The digitization of European culture is bound to be a challenging task on many levels. Technical issues combined with varying legislation among member states and the sensitive issue of financing the endeavor all make for what the European Commissioners and report group members admitted in their January 10 press conference were “thorny” issues.
While financing of the project is plainly the biggest obstacle that lays ahead there are positive economic stories to the digital project as well. “It is not only about culture . . . but can be a motor for job creation,” said EC Vice President Neelie Kroes, the European Commissioner for Digital Agenda.
The external group that compiled the report were left convinced of the vital nature of the project. “The deeper we dug into the key questions of our mandate the more we realized that the cultural, but also the economic, stakes are enormous,” Maurice Lévy, CEO of advertising and communications company Publicis. “Our cultural resources are our wealth, excluding them from the digital revolution would be detrimental to Europe’s future, not only in moral and symbolic terms, but also in terms of economic development and social cohesion.”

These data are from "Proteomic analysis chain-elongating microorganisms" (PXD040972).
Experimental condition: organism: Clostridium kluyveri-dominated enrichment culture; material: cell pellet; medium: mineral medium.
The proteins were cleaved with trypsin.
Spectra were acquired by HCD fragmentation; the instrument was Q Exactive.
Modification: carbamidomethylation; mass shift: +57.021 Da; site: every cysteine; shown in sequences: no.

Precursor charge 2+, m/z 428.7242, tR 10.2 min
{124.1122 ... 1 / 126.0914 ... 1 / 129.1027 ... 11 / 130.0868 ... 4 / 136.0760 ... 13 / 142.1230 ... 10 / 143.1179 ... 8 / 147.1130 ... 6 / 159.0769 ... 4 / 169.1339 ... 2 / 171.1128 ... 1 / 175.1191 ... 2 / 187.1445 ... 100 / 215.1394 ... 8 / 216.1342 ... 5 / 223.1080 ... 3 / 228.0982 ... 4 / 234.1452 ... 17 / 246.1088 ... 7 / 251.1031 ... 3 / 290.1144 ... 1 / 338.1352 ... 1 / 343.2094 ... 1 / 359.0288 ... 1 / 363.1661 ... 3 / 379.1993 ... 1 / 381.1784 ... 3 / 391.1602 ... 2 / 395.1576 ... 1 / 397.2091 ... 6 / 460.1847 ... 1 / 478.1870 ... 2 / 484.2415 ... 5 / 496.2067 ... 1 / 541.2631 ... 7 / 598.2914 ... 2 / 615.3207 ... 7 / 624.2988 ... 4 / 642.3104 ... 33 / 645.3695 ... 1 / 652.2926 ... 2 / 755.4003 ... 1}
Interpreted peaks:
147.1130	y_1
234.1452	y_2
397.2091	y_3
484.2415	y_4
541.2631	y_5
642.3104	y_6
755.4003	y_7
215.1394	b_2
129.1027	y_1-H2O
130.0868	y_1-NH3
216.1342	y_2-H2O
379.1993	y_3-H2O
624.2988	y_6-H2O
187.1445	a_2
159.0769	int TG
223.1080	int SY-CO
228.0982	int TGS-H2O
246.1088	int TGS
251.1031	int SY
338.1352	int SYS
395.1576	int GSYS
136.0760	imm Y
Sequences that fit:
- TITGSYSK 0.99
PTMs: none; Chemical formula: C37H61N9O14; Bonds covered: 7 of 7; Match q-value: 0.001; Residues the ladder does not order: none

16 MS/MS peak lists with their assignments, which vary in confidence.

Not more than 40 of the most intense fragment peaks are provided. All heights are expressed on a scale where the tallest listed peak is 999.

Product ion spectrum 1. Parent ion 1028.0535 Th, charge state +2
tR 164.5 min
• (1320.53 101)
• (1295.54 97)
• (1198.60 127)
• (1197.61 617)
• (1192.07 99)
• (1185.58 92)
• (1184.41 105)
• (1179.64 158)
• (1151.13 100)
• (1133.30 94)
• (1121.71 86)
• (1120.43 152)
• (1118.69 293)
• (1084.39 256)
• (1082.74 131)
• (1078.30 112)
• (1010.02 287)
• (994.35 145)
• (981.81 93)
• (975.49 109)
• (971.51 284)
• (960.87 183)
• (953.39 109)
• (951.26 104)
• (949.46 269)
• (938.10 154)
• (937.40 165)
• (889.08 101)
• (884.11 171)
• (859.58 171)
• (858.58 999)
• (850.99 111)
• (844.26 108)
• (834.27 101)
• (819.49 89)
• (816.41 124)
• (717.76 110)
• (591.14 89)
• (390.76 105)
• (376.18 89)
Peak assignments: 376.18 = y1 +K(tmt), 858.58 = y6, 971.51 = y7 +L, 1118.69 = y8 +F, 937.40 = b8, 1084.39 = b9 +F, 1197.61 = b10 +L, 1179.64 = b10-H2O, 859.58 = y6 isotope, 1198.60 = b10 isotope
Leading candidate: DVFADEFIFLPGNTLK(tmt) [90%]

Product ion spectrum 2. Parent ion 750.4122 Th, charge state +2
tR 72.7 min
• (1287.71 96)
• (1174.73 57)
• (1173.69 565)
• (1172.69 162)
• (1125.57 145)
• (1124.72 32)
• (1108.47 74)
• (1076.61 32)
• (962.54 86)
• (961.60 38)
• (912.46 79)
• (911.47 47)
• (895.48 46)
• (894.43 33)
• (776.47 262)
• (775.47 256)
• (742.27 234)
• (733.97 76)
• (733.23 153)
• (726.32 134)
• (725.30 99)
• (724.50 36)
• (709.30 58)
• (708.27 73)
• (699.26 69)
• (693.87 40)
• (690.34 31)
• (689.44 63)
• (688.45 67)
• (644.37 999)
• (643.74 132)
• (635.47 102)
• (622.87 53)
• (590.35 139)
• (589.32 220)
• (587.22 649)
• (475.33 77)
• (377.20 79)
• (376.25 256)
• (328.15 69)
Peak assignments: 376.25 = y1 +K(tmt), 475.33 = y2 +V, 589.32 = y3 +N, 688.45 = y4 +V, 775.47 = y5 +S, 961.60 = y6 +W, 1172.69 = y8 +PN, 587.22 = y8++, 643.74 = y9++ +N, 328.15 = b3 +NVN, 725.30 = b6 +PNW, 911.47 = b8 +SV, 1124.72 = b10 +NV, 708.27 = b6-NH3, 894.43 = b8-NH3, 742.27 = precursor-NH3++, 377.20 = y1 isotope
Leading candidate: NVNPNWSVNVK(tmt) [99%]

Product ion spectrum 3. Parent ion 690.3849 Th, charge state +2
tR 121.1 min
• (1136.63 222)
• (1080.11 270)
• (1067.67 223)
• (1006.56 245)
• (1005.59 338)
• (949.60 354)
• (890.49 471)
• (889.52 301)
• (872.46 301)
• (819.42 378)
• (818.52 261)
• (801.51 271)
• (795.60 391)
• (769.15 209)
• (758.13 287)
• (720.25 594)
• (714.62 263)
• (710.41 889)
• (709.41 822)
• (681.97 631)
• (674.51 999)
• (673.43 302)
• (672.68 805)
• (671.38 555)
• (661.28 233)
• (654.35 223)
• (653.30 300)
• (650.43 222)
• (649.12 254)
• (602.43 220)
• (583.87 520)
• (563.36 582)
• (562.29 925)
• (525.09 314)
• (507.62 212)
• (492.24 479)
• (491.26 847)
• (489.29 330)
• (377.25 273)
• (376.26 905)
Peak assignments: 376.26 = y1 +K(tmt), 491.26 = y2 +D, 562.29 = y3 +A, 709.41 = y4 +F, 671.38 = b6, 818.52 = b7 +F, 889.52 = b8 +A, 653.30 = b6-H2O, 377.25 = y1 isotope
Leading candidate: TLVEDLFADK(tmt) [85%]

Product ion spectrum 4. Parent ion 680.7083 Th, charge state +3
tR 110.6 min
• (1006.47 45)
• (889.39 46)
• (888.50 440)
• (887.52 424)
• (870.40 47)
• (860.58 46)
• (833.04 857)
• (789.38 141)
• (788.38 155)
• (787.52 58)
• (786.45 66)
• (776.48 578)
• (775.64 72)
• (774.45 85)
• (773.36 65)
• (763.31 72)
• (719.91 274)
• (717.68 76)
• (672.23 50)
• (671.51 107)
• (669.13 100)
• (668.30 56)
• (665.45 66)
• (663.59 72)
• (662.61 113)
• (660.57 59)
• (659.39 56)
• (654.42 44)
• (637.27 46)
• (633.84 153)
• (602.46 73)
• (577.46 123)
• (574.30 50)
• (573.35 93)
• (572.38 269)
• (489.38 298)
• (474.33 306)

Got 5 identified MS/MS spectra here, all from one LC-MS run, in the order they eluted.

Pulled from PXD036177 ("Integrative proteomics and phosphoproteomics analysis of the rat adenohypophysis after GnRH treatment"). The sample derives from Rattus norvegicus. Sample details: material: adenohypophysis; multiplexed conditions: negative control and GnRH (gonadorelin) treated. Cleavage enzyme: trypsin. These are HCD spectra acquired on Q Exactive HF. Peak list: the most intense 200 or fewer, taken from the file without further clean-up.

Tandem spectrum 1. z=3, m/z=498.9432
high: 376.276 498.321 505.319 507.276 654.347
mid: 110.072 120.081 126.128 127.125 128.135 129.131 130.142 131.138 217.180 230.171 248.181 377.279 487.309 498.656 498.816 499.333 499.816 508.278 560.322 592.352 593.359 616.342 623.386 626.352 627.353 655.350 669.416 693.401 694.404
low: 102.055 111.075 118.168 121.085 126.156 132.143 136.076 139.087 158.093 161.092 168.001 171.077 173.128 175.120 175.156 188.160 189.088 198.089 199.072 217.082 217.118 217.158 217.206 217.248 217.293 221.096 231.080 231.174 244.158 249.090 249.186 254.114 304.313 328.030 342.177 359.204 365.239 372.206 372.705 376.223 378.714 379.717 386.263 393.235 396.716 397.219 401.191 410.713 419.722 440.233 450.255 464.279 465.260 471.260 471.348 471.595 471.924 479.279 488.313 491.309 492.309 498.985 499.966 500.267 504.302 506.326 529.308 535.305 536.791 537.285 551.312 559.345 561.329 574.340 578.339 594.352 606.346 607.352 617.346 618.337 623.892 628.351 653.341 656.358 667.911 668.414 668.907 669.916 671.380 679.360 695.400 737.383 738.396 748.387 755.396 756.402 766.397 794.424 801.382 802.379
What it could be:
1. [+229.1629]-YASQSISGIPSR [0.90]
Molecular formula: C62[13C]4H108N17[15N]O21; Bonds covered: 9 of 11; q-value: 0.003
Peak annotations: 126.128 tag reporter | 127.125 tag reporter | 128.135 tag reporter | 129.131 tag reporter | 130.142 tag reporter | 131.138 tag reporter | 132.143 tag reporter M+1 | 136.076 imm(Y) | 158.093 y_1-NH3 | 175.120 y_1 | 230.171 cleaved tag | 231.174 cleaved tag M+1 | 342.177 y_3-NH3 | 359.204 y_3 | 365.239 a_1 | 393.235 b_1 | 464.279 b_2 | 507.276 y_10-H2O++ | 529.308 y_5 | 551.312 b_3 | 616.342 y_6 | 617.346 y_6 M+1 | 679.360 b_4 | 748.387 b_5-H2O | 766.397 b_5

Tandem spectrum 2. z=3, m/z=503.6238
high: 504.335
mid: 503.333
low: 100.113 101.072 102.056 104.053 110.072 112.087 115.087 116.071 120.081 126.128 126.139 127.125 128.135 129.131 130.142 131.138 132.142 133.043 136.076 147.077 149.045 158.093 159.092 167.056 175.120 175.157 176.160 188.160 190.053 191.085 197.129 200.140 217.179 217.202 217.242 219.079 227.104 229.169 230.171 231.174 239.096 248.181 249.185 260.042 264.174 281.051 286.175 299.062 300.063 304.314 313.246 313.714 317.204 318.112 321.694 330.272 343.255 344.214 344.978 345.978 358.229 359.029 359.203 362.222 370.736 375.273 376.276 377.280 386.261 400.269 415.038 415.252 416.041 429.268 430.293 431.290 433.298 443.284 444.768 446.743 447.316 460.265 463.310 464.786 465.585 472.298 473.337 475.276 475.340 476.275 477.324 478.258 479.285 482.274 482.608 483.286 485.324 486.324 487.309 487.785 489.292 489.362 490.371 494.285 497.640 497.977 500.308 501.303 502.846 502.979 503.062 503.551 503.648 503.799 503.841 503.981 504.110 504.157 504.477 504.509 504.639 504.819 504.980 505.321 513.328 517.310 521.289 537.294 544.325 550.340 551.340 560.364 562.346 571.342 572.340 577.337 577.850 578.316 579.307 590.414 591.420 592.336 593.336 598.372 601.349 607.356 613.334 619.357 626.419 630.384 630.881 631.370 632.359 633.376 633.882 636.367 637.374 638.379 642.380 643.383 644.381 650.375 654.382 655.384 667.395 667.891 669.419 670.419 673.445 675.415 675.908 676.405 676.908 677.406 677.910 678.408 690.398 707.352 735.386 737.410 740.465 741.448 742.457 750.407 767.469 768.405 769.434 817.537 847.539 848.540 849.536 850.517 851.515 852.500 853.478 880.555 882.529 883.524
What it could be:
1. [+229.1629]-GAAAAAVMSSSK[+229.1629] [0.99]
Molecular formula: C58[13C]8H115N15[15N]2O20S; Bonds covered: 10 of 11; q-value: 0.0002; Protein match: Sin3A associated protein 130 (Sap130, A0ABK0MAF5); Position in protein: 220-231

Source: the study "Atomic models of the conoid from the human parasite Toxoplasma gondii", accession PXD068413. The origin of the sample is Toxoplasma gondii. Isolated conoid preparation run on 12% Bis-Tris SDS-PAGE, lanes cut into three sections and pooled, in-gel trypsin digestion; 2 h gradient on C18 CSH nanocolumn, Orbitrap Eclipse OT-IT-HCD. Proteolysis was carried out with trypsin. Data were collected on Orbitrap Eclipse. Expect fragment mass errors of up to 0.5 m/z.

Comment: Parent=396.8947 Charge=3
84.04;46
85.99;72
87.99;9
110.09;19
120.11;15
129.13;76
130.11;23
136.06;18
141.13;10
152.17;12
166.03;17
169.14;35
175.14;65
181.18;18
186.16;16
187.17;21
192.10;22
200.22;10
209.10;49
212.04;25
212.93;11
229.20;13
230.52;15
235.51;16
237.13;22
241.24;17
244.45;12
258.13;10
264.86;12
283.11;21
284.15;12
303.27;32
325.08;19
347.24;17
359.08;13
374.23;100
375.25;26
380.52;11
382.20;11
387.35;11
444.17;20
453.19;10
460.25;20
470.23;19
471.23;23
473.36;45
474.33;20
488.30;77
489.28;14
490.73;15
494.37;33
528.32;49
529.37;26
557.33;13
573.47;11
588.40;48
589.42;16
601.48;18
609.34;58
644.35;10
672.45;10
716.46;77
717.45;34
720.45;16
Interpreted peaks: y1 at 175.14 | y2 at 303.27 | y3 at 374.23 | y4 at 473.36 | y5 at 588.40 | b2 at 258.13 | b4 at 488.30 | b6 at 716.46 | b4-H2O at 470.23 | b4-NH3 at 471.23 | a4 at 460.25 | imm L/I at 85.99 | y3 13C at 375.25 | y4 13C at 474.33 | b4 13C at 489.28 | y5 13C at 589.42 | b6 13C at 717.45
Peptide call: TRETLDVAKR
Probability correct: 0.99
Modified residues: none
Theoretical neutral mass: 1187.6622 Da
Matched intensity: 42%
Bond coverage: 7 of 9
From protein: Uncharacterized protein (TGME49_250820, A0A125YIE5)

Other issues brought up in the report include what Lévy referred to as “the 20th century black hole” of works covered by copyright, ensuring efficiency of the process so that, for example, works are deposited only once.
A key point was making sure that Europe’s digital library Europeana becomes the destination of all publicly-funded digital material and thus, according to Lévy, “depositary of our cultural heritage.” Although the digitization of the collections of EU member states’ museums, libraries and archives may not quite live up to its billing as “The New Renaissance,” the recommendation to make publicly-funded digitized material as freely available as possible could have a significant and long-lasting impact on the accessibility of Europe’s cultural treasures.
One factor that is particularly relevant for some of the EU Member States in Central and Eastern Europe is the massive
“The Czech Republic has really invested heavily in the preservation of cultural heritage, particularly through the leadership of the National Library, and has become one of the most active countries in Europe in putting its cultural heritage online,” Rosenblum told Czech Position.
The Czech Republic is actually fairly well situated in the digital availability of its cultural heritage in relation to Western European libraries
Where this country is lagging behind somewhat is in making current scholarship available, he said. This is due to the fact that universities here have not had the same experience in cooperation as cultural institutions and libraries so that a number of technical issues need to be worked out. “The fact that the groundwork is being laid to increase cooperation suggests the pressure is building to make scholarly work more easily available,” Rosenblum said.
As to whether the focus on the Europeana portal as Europe’s digital depositary will create competition for